Never trimming your cat’s claws is like never cutting your fingernails. You don’t want your cat to end up like that freakish man from India whose fingernails are curling talons of horror do you? Come to think of it, even HE cut his nails in 2018. So grab some trimmers – we’re going to cut some cat claws.
Meet Ernie. The subject of today’s medical lesson. Ernie is a 100% purebred stray cat. A genuine feral, tortoiseshell, mutt, polydactyl cat. She’s very rare.
I’ve owned many ( many = 3) cats and never declawed any of them. I’ve come close, but I just can’t bring myself to do it. I try not to judge anyone who has their cats declawed, because I know how utterly infuriating it is to buy a piece of furniture that cost 3 weeks pay only to have a cat look you in the eye as it tears massive hunks out of it. Repeatedly.
Happy with its handiwork the cat usually strolls away with a wiggle in its walk, tail straight up in the air, presenting you with its anus.
I found Ernie on our front porch a few winters ago, curled up on my wicker furniture, covered in a dusting of snow. She was gone by the morning but came back every night. After months of taming, cajoling and calming I finally got that little cat into my house, only to discover she’s a polydactyl. That’d be a cat with an unusual amount of toes. Many toes. A LOT of toes. Which of course means … a lot of claws. Go ahead. Go back to the picture above and take a look at how big her paws are. That cat could take out a pot bellied pig with one swipe.
I knew for my furniture to have any hope in hell of making it, I had to start trimming her nails immediately. I was a bit worried that as a formerly wild cat she wasn’t going to go down without a fight, but by the time she came to live in the house she was so happy to have a warm place to live and lots of food, she’d pretty much let me do anything to her.
So now every few weeks I wrangle her and trim their claws. I did the same with Cleo until she died. And this is how you do it …
How to Trim Cat Claws
- Buy some cat claw trimmers at your local pet store. You can also get them on Amazon if you prefer not to venture out into the real world.
2. Holding your cat firmly in your lap, take one of its paws and push down on their knuckle with your thumb. This will make the claw extend out.
Take a good look at the claw. You’ll see a dark portion in the nail. That’s tissue. The quick. And you DON’T want to knick it, so be aware of where it is. If you do cut into the quick it will hurt the cat and bleed a little. It’s not the end of the world, but it’s not nice either.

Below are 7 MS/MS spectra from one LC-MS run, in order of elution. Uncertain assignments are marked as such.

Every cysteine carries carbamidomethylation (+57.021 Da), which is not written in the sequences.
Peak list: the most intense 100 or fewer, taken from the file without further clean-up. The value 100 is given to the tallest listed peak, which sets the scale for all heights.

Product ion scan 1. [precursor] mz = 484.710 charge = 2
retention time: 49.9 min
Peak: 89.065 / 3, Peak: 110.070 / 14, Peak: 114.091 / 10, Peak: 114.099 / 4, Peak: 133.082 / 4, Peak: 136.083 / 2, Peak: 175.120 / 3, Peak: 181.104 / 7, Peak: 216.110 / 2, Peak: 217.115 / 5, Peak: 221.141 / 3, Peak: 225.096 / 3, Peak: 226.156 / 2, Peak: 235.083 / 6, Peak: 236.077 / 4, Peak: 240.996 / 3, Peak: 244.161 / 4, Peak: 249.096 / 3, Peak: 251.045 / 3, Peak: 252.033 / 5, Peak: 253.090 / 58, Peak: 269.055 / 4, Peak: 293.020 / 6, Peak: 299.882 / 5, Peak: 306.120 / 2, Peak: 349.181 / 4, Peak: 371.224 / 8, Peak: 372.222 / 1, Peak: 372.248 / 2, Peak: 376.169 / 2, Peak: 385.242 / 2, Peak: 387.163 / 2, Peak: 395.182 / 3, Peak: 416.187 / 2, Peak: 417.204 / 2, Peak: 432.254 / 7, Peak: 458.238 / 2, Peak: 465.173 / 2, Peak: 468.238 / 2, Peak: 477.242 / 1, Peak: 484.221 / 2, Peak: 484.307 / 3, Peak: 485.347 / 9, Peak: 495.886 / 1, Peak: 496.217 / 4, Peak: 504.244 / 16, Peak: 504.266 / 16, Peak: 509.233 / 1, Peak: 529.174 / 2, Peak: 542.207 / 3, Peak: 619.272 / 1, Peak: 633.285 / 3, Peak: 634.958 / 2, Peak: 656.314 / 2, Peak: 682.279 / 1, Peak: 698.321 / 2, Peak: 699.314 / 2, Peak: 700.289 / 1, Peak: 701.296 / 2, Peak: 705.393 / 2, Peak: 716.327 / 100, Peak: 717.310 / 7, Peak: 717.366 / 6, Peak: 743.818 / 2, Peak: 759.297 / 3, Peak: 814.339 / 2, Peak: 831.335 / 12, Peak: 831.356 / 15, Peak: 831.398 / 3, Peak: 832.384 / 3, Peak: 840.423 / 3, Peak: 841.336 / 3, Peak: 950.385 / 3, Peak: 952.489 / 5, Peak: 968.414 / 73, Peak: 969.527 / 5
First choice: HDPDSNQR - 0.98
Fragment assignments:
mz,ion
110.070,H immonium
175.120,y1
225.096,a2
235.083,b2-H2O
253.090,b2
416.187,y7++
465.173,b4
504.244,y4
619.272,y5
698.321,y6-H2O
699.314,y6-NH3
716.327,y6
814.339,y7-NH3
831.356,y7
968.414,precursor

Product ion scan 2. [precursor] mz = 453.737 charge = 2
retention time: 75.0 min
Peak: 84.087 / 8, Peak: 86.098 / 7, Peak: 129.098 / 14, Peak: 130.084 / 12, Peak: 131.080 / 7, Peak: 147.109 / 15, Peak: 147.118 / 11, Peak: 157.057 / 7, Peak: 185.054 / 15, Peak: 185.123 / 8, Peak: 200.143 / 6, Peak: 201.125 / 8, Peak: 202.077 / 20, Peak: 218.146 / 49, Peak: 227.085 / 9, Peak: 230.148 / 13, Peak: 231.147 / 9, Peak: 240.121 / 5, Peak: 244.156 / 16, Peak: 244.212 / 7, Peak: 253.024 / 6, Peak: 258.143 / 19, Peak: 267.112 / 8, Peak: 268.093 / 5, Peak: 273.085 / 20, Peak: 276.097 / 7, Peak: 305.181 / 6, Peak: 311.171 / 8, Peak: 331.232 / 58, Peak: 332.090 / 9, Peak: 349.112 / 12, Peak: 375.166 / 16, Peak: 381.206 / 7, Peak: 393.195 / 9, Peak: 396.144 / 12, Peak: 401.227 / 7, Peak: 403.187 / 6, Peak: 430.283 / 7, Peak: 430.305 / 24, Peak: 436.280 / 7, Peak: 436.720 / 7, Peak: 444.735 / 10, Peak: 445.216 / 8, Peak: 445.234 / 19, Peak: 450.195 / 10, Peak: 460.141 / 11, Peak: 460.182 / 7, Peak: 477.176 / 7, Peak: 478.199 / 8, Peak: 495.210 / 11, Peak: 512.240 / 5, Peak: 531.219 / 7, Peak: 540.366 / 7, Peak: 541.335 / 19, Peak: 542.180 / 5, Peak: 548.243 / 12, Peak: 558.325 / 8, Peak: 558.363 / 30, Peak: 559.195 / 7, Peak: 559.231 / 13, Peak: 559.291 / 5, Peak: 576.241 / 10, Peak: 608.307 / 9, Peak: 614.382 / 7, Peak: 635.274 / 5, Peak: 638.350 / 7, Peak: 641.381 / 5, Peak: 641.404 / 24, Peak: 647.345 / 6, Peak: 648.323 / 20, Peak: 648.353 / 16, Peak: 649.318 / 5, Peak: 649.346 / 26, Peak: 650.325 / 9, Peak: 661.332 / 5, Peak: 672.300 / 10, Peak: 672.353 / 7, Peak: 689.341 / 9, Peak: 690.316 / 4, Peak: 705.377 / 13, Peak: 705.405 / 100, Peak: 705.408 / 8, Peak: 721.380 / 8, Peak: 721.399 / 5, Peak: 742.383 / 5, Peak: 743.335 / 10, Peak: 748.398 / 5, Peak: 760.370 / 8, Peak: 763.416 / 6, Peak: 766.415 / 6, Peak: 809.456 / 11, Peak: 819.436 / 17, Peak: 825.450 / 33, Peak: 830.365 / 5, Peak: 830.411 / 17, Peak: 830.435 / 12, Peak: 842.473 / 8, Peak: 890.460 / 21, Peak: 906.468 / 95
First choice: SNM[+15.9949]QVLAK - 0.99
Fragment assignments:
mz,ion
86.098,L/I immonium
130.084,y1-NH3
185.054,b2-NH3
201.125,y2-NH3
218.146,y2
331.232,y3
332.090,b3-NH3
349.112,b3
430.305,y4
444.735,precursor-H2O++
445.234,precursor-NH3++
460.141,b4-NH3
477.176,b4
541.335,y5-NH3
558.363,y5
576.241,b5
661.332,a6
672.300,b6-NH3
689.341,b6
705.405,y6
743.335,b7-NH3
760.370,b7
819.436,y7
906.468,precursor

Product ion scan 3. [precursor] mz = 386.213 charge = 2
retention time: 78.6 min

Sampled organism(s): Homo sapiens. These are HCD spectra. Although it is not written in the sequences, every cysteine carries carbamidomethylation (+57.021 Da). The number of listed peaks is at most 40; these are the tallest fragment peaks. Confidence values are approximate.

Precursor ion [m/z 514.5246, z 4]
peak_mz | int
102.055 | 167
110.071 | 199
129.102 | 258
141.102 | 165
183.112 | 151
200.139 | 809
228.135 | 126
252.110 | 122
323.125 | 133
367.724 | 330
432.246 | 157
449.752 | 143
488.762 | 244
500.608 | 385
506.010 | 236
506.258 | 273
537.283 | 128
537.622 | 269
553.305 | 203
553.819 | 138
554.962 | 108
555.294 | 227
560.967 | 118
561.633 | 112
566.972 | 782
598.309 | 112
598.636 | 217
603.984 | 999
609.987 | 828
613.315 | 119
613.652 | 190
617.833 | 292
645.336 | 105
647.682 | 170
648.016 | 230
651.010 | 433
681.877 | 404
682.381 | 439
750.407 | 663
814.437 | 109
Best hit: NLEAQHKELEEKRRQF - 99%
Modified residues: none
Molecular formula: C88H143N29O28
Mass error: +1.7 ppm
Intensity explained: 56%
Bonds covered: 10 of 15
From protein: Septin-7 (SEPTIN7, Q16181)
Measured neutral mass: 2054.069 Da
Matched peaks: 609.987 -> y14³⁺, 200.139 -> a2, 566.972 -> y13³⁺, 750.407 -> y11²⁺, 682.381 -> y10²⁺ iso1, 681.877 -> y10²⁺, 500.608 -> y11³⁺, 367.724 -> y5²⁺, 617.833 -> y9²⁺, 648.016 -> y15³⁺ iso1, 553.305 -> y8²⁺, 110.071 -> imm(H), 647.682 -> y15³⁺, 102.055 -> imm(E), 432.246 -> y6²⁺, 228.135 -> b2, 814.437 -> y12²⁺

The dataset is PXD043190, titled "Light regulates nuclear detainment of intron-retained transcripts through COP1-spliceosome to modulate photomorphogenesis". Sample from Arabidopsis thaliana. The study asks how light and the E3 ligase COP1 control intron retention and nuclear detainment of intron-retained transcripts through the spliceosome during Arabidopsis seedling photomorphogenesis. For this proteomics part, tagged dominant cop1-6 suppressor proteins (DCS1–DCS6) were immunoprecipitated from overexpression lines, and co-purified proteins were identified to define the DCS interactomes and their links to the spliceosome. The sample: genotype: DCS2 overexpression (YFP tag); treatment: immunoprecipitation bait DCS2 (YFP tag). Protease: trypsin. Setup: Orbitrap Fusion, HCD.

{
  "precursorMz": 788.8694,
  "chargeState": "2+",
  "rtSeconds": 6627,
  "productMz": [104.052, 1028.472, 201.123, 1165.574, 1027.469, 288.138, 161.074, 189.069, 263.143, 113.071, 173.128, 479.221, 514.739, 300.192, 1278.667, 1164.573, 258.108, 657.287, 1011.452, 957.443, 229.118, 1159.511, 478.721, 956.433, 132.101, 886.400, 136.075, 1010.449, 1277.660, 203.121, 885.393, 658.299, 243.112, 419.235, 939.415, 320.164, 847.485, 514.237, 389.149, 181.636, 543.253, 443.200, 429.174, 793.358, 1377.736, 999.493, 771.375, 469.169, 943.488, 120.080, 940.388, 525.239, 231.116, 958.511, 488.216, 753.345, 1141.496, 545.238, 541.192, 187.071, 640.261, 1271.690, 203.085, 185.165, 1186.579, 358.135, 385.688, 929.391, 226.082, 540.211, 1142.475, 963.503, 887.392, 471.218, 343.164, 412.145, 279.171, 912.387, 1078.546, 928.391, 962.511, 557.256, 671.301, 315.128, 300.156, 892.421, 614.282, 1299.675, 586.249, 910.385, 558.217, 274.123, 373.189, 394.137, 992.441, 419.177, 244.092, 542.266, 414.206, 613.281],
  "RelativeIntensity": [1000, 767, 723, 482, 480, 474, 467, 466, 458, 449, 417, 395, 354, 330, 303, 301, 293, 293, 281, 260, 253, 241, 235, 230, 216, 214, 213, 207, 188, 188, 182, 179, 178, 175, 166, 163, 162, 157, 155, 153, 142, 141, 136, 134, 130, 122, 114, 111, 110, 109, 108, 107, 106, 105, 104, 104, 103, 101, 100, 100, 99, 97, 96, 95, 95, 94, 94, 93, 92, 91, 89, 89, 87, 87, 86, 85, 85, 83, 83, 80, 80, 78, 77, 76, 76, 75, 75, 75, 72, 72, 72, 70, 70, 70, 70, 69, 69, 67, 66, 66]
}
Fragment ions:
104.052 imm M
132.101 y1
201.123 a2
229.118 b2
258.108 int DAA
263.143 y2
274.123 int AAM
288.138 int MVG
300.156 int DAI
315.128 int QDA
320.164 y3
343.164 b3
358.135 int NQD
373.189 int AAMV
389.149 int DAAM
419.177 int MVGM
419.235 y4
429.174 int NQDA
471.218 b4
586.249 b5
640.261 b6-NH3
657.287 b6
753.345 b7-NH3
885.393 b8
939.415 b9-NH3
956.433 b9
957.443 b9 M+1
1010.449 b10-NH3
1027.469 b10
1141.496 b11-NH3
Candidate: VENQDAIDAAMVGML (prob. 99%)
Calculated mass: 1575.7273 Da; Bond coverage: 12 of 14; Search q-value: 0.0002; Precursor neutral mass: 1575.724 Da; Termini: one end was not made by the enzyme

3. While still pushing down on their knuckle to extend the claw, line your trimmers up to just before the tip of the vein and clip. You’re just taking the sharp curved end off the claw.
The younger the cat is when you start doing this the easier it will be.
For first timers.
If you’ve never trimmed your cat’s claws before, get your cat used to you handling their paws before you actually trim them. Just sit them in your lap and hold their paws for a little bit. The next day do the same thing but squeeze the paw so their nails pop out so they get used to that. Once the cat is comfortable with you handling their paws you can try trimming.
Just take the tip off the first time you trim your cat’s claws. The more you trim a cat’s claws the more their quick will recede. So you’ll be able to trim their claws shorter and shorter as time goes by.
All of the cats I’ve owned have been fine with trimming their front claws. The odd time their back nails get to be so long and sharp you have to trim them, but not as often. These are a tad more difficult to negotiate, but it can be done.
To start trim your cats claws every 2 weeks or so. This will be enough to prompt the quick to recede and keep your furniture intact.
If you are bound and determined to grow your fingernails until they resemble a corkscrew tree, that’s your business. Just don’t let force the same sideshow fate on your cat.
→Follow me on Instagram where I often make a fool of myself←